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Where are the refinancers?

By Polyana da Costa ·
Thursday, August 4, 2011
Posted: 1 pm ET

Mortgage brokers say since rates plummeted this week, they have been swamped with calls from borrowers who want to refinance. But many of these calls don't have a happy ending.

Why? Because millions of borrowers can't refinance. Nearly one in four homeowners is underwater, meaning the borrower owes more on the mortgage than what the house is worth.

For these borrowers, the low rates and the inability to refi are like a slap in the face.

Meet Jeremy Sloane, a tax attorney in Orlando, Fla.

Sloane paid about $342,000 for his house in 2006 when he moved from Baltimore, Md., to Orlando, Fla., in 2006. He made a $25,000 down payment and took out two mortgages, one at about 6 percent and a second mortgage at 8.5 percent. His house is now worth about $150,000, he says.

He has three children and wishes he could sell the property and upgrade to a bigger home. But he can't. He tried to refinance his loans to lower his mortgage payments so he could afford to rent the house and buy a new one. But again -- he can't.

Despite his 800-plus credit score, stable income and never having missed a mortgage payment, his lender, as well as most other lenders, refuses to refinance his loans because he is underwater.

Nearly 11 million borrowers are in a similar situation, according to research firm CoreLogic.

Some argue the frustration these borrowers face may lead to more foreclosures as borrowers get fed up and walk away from their mortgages.

"They won't do anything unless you stop making your mortgage payments, which I'm not willing to do," Sloane says. "It's not the right thing to do and I don't want to hurt my credit."

Rob Nunziata, president of FBC Mortgage in Orlando, says he has dozens of clients who want to refinance but face the same obstacles as Sloane.

With mortgage rates at rock bottom, those who bought or refinanced during the housing boom -- when the rates were high -- could save a substantial amount of money if they refinance now. Rates are so low that most of the borrowers who got a mortgage more than four or six months ago could potentially benefit, Nunziata says.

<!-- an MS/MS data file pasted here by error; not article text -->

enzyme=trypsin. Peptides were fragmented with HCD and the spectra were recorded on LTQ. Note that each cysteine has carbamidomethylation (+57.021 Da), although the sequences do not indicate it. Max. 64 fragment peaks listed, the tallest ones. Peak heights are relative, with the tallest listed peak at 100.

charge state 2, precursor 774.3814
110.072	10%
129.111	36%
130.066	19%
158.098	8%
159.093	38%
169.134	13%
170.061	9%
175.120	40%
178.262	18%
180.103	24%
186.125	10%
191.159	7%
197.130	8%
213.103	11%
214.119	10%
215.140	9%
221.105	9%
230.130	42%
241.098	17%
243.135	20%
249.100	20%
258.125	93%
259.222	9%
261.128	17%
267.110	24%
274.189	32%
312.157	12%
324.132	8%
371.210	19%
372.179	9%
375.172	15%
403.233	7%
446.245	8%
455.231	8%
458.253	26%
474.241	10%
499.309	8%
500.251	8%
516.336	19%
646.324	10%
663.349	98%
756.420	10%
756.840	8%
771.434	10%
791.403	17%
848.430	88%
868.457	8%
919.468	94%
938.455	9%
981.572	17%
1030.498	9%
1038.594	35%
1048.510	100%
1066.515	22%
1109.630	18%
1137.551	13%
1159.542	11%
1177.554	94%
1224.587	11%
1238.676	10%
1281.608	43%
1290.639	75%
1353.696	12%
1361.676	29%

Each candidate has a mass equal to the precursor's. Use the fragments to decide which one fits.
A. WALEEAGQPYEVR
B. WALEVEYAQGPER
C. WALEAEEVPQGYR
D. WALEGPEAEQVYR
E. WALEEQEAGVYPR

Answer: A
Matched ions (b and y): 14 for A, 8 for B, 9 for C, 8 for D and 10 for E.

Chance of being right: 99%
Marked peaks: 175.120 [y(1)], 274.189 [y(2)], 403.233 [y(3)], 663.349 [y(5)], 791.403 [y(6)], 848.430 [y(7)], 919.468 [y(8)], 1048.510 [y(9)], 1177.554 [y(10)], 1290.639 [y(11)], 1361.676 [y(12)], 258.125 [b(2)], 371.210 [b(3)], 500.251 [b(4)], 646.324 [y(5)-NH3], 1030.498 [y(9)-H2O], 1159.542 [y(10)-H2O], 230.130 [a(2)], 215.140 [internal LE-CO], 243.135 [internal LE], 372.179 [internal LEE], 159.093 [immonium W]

"If these (underwater) borrowers could refinance it would help the economy in so many ways," he says. "But they can't."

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September 26, 2011 at 4:41 pm

This guy only paid 7% down on his house and he's a tax attorney? So instead of paying PMI he takes out a 2nd mortgage to cover the small down payment at rates of 6% and 8.5%? He may have passed the bar but he must have failed remedial math.

20% down and 15yr fixed is the only way to go. If you can't afford that keep saving or look for something cheaper.

Cora Reedy
September 26, 2011 at 9:30 am

I tried to refinance our mortgage with US Bank, who holds the first mortgage. They have a program called (HARP)which has a lower interest than the first. The property appraisal came in
lower than what we owe because the appraisal is based on REO's and foreclosed properties of course. I wrote them a Note of Disagreement and Requesta Reconsideration of Value. They denied the loan.
What they told me is that the investors did not approve because
the value is underwater. I argued they already own the first, we have always paid on time, and we have excellent credit. Why
can't they give us a break. I think this bank is just greedy.
Don't they realize what they are missing if people like us can refinance. This scenario is much too common and it's a shame because this is an opportunity for investors who can earn 3 or 4 percent higher that a regular CD.

walter m
September 03, 2011 at 8:04 am

Lower someones mortgage and they just might pump that back into the economy,makes to much sense.Good luck to everyone trying to refi.

August 17, 2011 at 12:45 pm

This story sounds WAY too familiar. We bought our home in 2007 for $280,000, and despite aggressively working on the 2nd mortgage in hopes of refinancing, any hopes of equity keep slipping away. Our credit score is over 800, and we've never missed a payment. Still no one wants to touch us for refinancing. I'd have a better chance of coming out on top if I were irresponsible, had poor credit, and simply chose to stop paying my mortgage.

Where's the benefit of good credit and responsibility? The gov't and banks make concessions for those in imminent threat of foreclosure, and I'm hearing the message that responsibility gets you no where. The first bank to step up gets my money and a customer with an 800+ credit rating. Bring it!

Mary Andersen
August 04, 2011 at 9:57 pm

We tried to buy a FNMA house--not such a good deal. The appraisal came in lower than the agreed price (2K) and the realtor/FNMA rep kept trying to deal in the closing bonus and our realty agent's fee. In addition, we were caught in a Catch 22 because repairs had to be made for the bank to close the loan ($200). FNMA only put out addendums referring to as is (we wanted to do the work or pay for it to be done) and requiring forfeiture of earnest money and the bonuses. We could not get a timely agreement because each exchange took them 48-72 hours to reply. We cancelled after 6 weeks of this. This belongs on another blog but I couldn't get it there. Avoid FNMA houses in Tucson, Arizona.